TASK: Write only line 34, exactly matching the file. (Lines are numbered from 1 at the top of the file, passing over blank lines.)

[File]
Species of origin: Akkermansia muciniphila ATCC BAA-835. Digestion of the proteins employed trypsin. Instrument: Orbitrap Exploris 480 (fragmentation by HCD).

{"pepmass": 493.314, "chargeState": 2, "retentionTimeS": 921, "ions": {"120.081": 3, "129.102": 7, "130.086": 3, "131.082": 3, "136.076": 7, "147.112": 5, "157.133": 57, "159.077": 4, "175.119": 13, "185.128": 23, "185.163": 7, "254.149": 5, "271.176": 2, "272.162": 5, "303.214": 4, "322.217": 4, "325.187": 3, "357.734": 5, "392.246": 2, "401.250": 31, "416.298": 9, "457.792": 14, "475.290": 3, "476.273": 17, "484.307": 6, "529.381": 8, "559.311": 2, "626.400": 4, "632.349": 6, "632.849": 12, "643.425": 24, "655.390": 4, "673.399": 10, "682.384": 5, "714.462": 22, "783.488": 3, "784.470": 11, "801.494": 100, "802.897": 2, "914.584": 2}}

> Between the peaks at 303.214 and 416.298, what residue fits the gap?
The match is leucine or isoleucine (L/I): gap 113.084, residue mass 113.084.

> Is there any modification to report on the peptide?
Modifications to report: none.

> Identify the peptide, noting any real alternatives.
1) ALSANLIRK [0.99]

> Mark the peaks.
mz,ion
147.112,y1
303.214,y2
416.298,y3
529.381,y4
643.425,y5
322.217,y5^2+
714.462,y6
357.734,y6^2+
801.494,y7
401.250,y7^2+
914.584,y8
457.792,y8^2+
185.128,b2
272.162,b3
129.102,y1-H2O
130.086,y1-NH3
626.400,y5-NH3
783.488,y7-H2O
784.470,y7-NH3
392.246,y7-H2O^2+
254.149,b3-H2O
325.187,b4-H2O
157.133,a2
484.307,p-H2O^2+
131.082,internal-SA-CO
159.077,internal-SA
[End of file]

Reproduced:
484.307,p-H2O^2+